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Diving Fundamentals: Natural Navigation Underwater

With practice, it is possible to accurately navigate your way to and from a specific point by relying on clues provided by the underwater world

When I first learned to dive, underwater navigation seemed slightly pointless — after all, I planned to always dive with a professional dive guide. Like algebra in high school, it seemed like something to learn in order to pass a test, which could then be promptly forgotten. It was only much later, when I found myself on a dive boat in Florida that expected buddy pairs to explore the reef without a guide that I realized the error of my ways. After a frustrating dive spent getting progressively more and more lost (and an endless surface swim back to the boat at the end), I decided it was time to address my negligence and learn how to use natural navigation underwater.

Using Natural Navigation Underwater

In doing so, I discovered that while a compass may be the most accurate method of finding one’s way around a reef, there is also much to be said for natural navigation. In some rare cases, natural navigation is of little use, for example when trying to find an isolated feature in an otherwise flat and barren expanse of sand. In those cases, compass skills are vital. However, often and with practice, it is possible to accurately navigate your way to and from a specific point by relying on clues provided by the underwater world. Here we’ll take a look at some of those clues, and how to interpret them.

Planning your dive

As with most things in diving, successful natural navigation begins before you even enter the water. The easiest way to interpret nature’s clues is to already be familiar with them, and to achieve that, you must know what to expect from your dive site before taking the plunge. In some instances, this may mean listening carefully to the dive briefing aboard your dive boat; in others, it may mean doing your own research and consulting dive site maps for guidance. If possible, try to sketch a basic map onto a dive slate before entering the water so that you have a reference even when other concerns (like maintaining buoyancy and checking depth and air pressure) cause you to become distracted underwater. You should make a note particularly of significant features — a reef wall, an archway, a sandy patch — and agree upon a plan with your buddy as to how you will navigate accordingly. Make sure to find out how deep these features are; otherwise, you could miss them despite swimming in the right direction. Find out about the current, too, and always plan to start your dive swimming against it so that you can return with it, assuming that your entry and exit point are the same.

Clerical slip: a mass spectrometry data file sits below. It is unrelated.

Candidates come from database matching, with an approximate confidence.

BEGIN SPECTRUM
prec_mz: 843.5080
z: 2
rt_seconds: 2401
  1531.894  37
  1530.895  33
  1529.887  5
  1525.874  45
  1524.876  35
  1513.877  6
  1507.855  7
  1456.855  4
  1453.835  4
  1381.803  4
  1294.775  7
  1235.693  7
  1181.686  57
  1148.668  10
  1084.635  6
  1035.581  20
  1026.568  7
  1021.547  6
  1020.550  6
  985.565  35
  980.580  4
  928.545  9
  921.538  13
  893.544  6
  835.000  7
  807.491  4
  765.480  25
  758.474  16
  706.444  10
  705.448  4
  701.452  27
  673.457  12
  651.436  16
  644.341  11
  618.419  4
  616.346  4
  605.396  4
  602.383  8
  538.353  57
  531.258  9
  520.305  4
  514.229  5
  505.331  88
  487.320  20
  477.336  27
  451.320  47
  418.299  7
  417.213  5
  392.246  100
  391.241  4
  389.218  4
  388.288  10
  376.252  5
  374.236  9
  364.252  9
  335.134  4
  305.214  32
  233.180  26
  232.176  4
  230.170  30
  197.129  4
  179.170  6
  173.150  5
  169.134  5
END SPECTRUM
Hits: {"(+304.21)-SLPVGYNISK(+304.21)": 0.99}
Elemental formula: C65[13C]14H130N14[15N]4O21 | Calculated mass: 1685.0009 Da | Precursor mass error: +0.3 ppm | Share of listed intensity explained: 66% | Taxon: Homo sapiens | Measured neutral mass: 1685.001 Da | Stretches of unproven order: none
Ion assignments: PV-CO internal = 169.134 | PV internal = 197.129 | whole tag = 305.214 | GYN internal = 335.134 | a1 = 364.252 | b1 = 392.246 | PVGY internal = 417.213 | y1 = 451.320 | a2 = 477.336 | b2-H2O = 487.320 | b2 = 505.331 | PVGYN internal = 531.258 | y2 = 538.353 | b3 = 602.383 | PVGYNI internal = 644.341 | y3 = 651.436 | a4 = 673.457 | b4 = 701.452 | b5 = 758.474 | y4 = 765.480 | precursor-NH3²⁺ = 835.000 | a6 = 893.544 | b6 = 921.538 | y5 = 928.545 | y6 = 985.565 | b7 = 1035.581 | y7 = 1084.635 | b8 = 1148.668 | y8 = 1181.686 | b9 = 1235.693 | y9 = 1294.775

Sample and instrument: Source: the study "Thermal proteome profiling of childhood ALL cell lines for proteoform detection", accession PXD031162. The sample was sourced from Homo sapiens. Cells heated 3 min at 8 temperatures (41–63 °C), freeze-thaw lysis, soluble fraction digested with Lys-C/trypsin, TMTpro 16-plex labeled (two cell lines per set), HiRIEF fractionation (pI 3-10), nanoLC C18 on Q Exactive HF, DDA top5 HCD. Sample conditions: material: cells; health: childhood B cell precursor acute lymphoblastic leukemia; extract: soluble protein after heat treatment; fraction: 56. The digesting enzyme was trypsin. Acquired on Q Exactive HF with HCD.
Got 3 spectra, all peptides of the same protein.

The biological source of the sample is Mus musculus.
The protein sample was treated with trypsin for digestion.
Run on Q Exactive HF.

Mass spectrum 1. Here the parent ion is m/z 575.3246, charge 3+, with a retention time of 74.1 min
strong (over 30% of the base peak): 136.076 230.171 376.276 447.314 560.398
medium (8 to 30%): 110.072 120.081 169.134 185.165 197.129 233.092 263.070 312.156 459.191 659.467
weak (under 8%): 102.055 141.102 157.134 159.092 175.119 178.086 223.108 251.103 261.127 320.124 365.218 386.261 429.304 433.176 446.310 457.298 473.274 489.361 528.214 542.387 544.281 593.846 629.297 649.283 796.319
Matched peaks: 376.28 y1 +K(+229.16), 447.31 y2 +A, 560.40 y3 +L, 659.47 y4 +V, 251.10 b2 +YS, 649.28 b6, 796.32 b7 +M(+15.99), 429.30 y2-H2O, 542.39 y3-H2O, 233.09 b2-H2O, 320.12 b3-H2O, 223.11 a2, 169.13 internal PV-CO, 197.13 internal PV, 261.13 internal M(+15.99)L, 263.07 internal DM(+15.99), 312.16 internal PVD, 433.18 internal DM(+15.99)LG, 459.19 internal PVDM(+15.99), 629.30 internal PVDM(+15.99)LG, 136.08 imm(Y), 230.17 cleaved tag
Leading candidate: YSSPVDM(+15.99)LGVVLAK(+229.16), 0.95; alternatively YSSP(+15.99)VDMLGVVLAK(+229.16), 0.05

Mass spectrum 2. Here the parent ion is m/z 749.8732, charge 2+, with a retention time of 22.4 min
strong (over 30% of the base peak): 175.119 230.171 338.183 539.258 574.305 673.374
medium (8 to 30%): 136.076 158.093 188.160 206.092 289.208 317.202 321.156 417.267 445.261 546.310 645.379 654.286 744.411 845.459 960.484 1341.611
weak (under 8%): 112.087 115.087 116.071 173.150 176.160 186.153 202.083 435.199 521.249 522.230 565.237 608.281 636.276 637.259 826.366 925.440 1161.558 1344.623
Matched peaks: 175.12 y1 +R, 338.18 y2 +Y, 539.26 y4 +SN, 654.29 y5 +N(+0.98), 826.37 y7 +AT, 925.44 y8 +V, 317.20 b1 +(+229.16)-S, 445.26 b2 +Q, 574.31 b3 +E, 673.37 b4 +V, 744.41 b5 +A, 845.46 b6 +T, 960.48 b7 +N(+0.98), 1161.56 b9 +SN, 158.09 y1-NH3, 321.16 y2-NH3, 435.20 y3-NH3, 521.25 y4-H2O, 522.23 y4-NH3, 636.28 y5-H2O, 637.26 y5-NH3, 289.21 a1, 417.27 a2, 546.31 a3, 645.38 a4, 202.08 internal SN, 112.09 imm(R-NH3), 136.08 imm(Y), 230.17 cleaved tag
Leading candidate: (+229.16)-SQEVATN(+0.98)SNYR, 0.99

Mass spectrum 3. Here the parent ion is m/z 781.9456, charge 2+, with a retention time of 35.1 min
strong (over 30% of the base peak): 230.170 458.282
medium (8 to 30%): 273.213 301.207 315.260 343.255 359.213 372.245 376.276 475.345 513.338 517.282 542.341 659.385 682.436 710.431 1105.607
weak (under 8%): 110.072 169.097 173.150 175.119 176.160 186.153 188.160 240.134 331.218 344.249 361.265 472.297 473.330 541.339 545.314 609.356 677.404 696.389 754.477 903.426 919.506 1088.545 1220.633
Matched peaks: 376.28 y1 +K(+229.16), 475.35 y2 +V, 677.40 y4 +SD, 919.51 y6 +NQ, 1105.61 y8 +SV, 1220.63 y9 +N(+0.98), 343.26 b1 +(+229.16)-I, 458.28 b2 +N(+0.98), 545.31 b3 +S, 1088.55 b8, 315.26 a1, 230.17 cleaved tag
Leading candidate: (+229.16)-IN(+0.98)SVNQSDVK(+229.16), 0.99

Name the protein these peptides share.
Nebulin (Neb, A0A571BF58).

Diving your plan

The first step to finding your way back to a specific point is being able to recognize it when you do. For this reason, it is important to take a moment to look around when you first descend, and make a note of standout features that will let you know you’ve returned to your entry point at the end of the dive. For obvious reasons, make sure these features are permanent, such as an oddly shaped boulder or a strange coral formation. As you move away from your entry point, remember your dive plan. If you decided to swim out with a wall on your left, and back with it on your right, do that. In the case of less obvious navigational markers, it’s a good idea to move from one recognizable feature to the next, i.e., from this coral bommie, to that rocky outcrop, to that sandy channel. Mark each one on your dive slate, along with the depth and an approximation of distance, which you can measure using kick cycles. In order to easily retrace your path, it’s a good idea to look back as you pass each marker and memorize its appearance from the opposite direction. Where possible, follow natural contours, such as walls, slopes or wrecks, as these will make retracing your steps even easier.

There are a series of other natural indicators than can be helpful when it comes to underwater orientation. Depth is usually reliable; in most cases, divers who find themselves swimming progressively deeper along the seafloor are moving away from the shore and out to sea. Conversely, if you’re trying to get closer to shore, particularly when shore diving rather than boat diving, following a sloping bottom upwards is usually a safe bet. There are exceptions, however: pinnacles or areas with little variation in depth can be misleading, and for this reason divers should be aware of a dive site’s depth contours before attempting to navigate it. Sand patterns are another helpful clue, since ripples usually — although not always — run parallel to shore, enabling divers to orient themselves with the land. In clear, shallow water, divers can also use the position of the sun and any shadows cast by it to determine direction, although this tactic is obviously more useful in the morning and afternoon than at midday. Ultimately, successful natural navigation is all about being aware; about making a conscious effort to absorb and memorize your surroundings. It may take some practice at first, but like every dive skill, it becomes easier in time. Keep a compass with you to help when natural clues cannot, and if you can combine both skills, you’ll never need to fear navigating for yourself.